As noted, the only two portraits of Jane documented in the sixteenth century, those owned by Bess of Hardwick and John Lumley, both disappeared at some point over the past four and half centuries. Each illustrates one of the two principal reasons why identifiable authentic portraits of Jane have failed to survive. In the instance of the Chatsworth Portrait owned by Bess of Hardwick in 1559, the evidence suggests that the portrait suffered significant decay over time, either through conscious neglect or natural processes. Most habitable rooms in pre-modern houses included a fireplace, and those fireplaces often discharged some measure of smoke into the room itself. As is the case with modern households in which the residents smoke tobacco products, smoke residue could and did accumulate over time, eventually obscuring the image. Inventories taken in the nineteenth century at the houses of Bess’s descendants, Chatsworth House and Hardwick Hall, revealed over two dozen portraits in which the image was entirely obscured by soot and dirt.[9] That soot and dirt also often caused chemical reactions in the protective varnish, the paintwork itself, or even the supporting wood panel, especially in those instances when the panel became wet for some reason, e.g.: ‘rising damp,’ flooding, leaking roofs. Panels became warped, split, or riddled with wood worm. Rather than attempt to repair the damage, owners too frequently simply disposed of the paintings in order to make way for new acquisitions that more nearly accorded with current aesthetics. In more extreme instances, paintings were lost through failure to maintain the houses in which they were held (e.g.: Bradgate) or through destruction of the entire house as a result of fire or war. Innumerable paintings from the sixteenth century are known to have been lost through these forms of neglect and accident.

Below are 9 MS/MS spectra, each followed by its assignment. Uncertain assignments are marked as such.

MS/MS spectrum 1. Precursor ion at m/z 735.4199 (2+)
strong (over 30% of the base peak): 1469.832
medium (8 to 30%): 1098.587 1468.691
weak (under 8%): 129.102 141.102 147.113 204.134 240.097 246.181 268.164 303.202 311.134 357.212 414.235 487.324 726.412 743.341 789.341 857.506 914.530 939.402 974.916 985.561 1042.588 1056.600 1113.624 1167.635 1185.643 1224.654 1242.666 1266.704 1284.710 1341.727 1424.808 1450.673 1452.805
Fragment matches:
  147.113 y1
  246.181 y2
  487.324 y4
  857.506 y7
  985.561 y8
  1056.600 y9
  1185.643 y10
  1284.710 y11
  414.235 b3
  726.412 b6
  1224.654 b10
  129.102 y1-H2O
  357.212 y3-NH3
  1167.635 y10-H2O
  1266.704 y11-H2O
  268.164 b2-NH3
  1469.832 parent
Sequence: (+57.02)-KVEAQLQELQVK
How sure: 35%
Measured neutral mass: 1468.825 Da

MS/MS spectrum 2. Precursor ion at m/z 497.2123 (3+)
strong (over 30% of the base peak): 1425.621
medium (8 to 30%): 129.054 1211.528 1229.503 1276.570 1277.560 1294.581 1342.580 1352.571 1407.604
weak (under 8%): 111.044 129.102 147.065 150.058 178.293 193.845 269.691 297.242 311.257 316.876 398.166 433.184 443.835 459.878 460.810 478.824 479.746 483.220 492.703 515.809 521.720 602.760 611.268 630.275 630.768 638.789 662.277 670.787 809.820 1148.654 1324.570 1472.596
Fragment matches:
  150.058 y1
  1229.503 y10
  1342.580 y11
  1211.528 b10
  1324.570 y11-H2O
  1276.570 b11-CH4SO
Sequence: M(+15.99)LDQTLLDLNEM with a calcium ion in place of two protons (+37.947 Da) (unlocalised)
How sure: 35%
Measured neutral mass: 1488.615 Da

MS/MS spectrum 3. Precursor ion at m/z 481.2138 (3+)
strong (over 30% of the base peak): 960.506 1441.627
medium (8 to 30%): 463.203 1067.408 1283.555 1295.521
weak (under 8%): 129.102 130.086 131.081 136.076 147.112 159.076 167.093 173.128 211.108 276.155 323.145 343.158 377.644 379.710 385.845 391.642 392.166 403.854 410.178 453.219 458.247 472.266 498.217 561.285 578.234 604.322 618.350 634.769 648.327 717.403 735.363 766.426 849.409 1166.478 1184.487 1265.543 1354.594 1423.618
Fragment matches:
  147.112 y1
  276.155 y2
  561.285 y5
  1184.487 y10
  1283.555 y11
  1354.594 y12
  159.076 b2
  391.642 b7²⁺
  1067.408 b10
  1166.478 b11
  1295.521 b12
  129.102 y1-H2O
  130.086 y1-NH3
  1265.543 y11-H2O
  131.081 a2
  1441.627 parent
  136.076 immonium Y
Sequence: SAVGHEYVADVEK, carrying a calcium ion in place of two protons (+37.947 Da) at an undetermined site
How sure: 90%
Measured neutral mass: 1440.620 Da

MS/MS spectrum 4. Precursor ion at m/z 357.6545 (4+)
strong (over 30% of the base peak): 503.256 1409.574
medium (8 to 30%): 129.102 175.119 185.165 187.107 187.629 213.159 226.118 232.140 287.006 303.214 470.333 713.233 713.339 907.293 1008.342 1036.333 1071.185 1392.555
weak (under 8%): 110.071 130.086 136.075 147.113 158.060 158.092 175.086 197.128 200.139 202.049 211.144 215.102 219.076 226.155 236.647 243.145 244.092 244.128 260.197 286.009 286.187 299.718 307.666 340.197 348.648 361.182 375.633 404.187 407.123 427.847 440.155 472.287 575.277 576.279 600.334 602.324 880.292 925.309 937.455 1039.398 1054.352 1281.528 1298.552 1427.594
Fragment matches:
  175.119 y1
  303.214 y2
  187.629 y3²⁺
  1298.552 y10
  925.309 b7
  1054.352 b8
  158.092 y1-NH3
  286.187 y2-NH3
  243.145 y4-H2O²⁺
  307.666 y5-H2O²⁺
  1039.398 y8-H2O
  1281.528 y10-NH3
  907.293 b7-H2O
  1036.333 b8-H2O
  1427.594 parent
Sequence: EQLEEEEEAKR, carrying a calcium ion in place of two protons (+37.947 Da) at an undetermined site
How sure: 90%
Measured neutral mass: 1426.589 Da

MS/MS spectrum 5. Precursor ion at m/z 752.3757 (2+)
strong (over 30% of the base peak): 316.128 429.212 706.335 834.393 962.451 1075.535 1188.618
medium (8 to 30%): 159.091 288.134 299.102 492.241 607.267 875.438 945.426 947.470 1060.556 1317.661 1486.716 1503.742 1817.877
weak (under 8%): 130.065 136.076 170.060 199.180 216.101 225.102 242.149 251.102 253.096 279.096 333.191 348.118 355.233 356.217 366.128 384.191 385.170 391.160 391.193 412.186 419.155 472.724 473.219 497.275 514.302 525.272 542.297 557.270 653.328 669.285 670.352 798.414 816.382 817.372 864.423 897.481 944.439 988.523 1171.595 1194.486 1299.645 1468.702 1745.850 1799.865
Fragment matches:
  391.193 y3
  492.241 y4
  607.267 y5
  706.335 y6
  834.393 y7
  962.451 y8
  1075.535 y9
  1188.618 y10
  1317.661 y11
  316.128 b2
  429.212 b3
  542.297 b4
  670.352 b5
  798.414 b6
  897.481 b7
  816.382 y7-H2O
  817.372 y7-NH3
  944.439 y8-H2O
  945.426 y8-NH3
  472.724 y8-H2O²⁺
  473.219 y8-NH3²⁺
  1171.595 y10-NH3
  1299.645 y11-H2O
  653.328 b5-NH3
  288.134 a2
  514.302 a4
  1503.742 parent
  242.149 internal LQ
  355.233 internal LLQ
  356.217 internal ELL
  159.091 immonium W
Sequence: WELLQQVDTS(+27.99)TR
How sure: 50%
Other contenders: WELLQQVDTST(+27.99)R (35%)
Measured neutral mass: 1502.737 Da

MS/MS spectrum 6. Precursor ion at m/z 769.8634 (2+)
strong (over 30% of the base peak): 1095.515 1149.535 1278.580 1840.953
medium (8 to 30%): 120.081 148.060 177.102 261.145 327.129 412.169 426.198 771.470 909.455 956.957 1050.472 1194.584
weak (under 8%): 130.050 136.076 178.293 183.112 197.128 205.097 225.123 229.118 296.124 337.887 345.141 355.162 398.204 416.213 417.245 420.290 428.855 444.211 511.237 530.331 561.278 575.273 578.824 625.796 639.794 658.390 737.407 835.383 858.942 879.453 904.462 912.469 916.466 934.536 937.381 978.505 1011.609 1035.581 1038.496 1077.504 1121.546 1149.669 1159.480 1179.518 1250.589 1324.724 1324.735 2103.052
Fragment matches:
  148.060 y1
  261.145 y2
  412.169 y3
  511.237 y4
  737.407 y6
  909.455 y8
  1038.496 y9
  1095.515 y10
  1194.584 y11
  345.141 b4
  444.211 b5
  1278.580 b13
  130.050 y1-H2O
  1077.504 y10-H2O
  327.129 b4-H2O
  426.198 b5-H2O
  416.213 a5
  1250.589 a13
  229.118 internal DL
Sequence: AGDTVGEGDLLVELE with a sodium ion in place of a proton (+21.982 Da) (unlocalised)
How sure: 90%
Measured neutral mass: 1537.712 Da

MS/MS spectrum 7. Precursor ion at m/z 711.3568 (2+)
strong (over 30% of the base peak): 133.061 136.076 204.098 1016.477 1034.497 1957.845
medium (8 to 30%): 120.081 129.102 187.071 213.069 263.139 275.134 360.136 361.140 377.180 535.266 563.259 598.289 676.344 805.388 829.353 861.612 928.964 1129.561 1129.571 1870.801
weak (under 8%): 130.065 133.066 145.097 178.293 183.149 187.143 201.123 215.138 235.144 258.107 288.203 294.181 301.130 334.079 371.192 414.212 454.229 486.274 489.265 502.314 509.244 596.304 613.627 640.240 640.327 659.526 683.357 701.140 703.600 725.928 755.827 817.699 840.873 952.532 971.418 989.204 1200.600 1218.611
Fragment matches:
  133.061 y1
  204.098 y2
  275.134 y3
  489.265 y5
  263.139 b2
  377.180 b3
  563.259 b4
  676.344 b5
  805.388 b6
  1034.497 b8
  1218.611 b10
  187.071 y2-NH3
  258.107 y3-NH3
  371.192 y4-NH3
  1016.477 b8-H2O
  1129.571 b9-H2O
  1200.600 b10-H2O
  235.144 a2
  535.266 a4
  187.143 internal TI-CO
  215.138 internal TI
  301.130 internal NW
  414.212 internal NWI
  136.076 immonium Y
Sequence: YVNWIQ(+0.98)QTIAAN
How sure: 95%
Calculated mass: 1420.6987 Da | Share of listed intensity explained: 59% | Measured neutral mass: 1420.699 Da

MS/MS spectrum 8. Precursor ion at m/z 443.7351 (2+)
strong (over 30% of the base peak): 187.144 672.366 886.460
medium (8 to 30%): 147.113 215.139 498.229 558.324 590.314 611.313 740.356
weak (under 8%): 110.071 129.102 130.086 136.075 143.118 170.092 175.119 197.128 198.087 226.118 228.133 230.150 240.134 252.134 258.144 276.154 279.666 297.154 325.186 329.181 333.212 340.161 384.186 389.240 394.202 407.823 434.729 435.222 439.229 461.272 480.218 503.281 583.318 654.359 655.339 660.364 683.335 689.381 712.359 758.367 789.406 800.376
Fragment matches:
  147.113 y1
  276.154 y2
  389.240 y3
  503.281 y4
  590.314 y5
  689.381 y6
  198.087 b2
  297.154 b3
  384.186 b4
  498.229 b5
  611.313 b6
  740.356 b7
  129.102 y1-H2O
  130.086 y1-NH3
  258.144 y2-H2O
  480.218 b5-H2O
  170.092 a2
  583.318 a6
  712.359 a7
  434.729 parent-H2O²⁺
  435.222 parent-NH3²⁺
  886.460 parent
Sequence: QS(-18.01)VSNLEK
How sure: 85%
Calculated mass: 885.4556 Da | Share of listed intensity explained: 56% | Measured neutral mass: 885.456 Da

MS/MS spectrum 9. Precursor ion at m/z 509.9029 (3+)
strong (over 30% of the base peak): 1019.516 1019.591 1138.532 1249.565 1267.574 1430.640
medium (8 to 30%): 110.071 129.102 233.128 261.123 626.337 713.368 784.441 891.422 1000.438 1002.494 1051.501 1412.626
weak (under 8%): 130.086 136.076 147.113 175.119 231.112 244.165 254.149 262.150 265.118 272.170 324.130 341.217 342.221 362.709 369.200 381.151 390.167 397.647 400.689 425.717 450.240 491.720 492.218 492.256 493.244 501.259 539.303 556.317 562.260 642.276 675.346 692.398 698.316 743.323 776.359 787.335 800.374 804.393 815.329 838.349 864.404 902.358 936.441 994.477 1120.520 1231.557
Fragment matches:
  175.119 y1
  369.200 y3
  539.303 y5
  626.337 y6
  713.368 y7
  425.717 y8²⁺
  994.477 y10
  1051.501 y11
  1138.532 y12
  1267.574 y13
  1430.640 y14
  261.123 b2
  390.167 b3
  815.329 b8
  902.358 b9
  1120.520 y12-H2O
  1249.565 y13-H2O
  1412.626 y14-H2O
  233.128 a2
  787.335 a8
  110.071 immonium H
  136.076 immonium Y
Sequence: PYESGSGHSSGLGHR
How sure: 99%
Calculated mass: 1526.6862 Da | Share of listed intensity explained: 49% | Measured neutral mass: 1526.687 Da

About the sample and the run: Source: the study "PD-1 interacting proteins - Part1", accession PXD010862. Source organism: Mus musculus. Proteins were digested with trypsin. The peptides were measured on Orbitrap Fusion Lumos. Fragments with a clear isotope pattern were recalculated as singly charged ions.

Even among those sixteenth-century portraits that survive today, many of the sitters cannot be identified for a variety of reasons. It was relatively uncommon for portraits to be labeled with the sitter’s name, for example. Over time, as a portrait passed from one generation to the next, there were fewer and fewer people remaining alive to attest to the identity of the person depicted, as was the case with the Wrest Park Portrait. By 1675, that 125-year-old portrait had entirely lost its identity even though it was still in the possession of the sitter’s direct lineal descendants. The situation is directly comparable to finding today a box of 75- or 100-year-old unlabeled family photographs in an attic. Though those photographs depict your own ancestors, how do you go about identifying them if there is no one left alive to offer adequate clues? Since none of Jane’s immediate family members were left alive after 1578, it is perhaps understandable that any surviving authentic portrait of her might have lost its identity. Even when portraits were labeled, those labels were usually added many years or even decades after the fact and were not always correct. John Lumley famously added painted labels to the surfaces of many of the portraits in his collection, and while most of the surviving labels do seem to have been accurate, others became decayed and are thus no longer legible. Such is the case with the Northwick Portrait, which originated in the Lumley collection and was sometimes said to depict Jane Grey. The Lumley label or cartellino had become entirely illegible by the end of the eighteenth century, so that we cannot today rely on it for identifying the sitter depicted. The labels were ordinarily added atop the layers of protective varnish, and as the organic compounds in the varnish deteriorated, the uppermost layers sloughed off, taking the painted label with it. That process is best illustrated by the Soule Portrait. Photographs taken of it in 1937 and again in 1954 reveal the presence of an inscription added atop the varnish sometime after 1602. Today, just sixty years since the last photograph, the inscription is entirely gone, carried away by flaking varnish. Thus even when a portrait has survived the ravages of time and neglect, it was rare that later owners could still correctly identify non-labeled portraits, rarer still that portraits actually bore an accurate label, and even more rare that such labels themselves survived.